Of the non-organophosphate pesticides, “In acute dietary, chronic dietary, incidental oral, dermal and inhalation scenarios, respectively, 13, 12, 15, 31 and 41 percent of reviewed pesticides have an additional FQPA factor for these exposure pathways.” These numbers are similar to FQPA protections reported in 2006, a decade after passage, despite a wealth of new research on the toxicity of many of these chemicals. Importantly, even as some of these pesticides do have applied safety factors, the classification is usually designated due to existing data gaps, rather than additional margins of safety to specifically address children’s elevated vulnerability to pesticide effects.

“Given the potential health hazards of pesticides in our food, it is disturbing that the EPA has largely ignored the law’s requirement to ensure adequate protection for children,” said Dr. Naidenko, “The added safety factor is essential to protect children from pesticides that can cause harm to the nervous system, hormonal disruption and cancer.”

The problem is only getting worse. The Trump Administration’s EPA recently stripped away safety factor protections from synthetic pyrethroids, a class of chemicals associated with childhood cancerautism, and other learning disorders. Beyond Pesticides coverage of this change noted, “In reviewing the epidemiological literature on the health impact of this chemical class, EPA looked at hundreds of peer-reviewed studies, but only incorporated two into its determination. The vast majority of studies reviewed by EPA were considered low quality by the agency’s subjective criteria, and effectively ignored.”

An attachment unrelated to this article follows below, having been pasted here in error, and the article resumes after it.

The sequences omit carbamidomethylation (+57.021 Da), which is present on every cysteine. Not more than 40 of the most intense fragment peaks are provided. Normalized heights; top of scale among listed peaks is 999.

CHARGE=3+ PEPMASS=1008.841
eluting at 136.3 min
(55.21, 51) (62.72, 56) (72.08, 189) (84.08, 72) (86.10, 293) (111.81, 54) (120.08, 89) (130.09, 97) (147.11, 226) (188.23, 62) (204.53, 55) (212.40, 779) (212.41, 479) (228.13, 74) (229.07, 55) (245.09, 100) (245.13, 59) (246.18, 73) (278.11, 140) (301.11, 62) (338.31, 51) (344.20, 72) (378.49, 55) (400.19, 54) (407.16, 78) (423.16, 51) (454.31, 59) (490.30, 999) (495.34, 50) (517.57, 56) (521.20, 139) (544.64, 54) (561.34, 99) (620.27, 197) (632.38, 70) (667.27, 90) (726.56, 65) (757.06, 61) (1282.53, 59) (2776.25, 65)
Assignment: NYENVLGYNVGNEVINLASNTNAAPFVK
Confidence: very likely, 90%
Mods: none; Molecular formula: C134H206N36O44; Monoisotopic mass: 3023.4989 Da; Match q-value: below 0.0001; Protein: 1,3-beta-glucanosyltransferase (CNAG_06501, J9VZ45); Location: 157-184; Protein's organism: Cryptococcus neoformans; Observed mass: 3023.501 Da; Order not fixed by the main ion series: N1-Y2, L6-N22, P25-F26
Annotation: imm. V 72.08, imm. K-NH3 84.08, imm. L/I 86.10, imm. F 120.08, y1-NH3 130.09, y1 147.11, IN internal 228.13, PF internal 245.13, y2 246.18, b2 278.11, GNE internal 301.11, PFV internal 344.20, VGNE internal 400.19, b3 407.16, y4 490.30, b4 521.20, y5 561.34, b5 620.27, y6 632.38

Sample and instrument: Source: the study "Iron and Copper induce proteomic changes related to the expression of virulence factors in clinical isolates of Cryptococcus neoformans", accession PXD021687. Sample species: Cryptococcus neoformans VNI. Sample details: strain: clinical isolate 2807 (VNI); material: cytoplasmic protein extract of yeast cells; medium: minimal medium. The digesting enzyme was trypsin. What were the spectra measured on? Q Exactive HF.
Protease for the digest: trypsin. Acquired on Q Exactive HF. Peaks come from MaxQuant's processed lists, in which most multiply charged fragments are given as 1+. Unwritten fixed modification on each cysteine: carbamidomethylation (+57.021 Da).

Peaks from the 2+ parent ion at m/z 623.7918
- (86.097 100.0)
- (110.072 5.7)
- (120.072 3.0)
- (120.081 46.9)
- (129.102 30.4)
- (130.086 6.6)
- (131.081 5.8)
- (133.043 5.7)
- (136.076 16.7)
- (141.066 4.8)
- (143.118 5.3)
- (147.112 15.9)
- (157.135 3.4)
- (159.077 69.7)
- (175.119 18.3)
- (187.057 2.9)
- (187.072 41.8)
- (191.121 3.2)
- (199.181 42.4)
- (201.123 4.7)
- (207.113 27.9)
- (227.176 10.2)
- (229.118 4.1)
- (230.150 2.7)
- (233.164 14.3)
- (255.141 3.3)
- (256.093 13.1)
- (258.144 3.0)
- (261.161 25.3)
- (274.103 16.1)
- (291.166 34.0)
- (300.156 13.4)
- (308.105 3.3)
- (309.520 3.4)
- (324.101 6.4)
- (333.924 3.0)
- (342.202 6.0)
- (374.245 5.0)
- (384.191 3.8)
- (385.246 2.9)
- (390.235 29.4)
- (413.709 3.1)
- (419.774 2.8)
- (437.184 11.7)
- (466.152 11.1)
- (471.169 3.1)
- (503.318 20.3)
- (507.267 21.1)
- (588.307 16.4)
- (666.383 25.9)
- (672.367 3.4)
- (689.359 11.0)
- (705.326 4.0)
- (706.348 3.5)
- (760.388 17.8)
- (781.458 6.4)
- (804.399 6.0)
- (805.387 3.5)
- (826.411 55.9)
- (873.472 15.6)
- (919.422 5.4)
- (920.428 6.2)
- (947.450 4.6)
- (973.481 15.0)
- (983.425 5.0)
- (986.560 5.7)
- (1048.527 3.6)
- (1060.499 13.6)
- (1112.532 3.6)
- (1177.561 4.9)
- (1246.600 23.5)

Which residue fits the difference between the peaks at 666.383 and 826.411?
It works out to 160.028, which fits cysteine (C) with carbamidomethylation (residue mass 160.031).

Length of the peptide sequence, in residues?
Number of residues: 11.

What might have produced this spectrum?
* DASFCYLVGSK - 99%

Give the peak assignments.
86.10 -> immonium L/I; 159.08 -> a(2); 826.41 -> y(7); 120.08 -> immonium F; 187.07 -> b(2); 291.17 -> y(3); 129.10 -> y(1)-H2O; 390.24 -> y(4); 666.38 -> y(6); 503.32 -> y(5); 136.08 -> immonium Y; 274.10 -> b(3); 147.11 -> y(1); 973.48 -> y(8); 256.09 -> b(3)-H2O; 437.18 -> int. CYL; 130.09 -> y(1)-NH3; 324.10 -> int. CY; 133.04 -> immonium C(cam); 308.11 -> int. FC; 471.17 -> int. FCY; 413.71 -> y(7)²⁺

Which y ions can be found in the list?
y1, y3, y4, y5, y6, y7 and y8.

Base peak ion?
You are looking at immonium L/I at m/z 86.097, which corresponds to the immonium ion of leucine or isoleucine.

Philip Landrigan, M.D., a pediatrician and epidemiologist who is director of the Program in Global Public Health and the Common Good at Boston College, says, “Based on the strong consensus of the pediatric and the public health communities, the FQPA stated unequivocally that regulation of toxic pesticides must focus, first and foremost, on protecting infants and children. When the EPA fails to apply this principle, children may be exposed to levels of chemical pesticides that can profoundly harm their health.” 

Beyond Pesticides advocates for a fundamental reassessment of how pesticides are regulated. If EPA led with a precautionary approach where chemical approval required peer-reviewed evidence that the product is not harmful to people and the environment, safety factors for children would be unnecessary. Clearly, members of the public cannot currently rely on EPA to act in the best interests of children, all people, or the environment. But they can work to protect children and rid the world of toxic pesticides in other ways:

 All unattributed positions and opinions in this piece are those of Beyond Pesticides.

Source: Environmental Working Group, Environmental Health.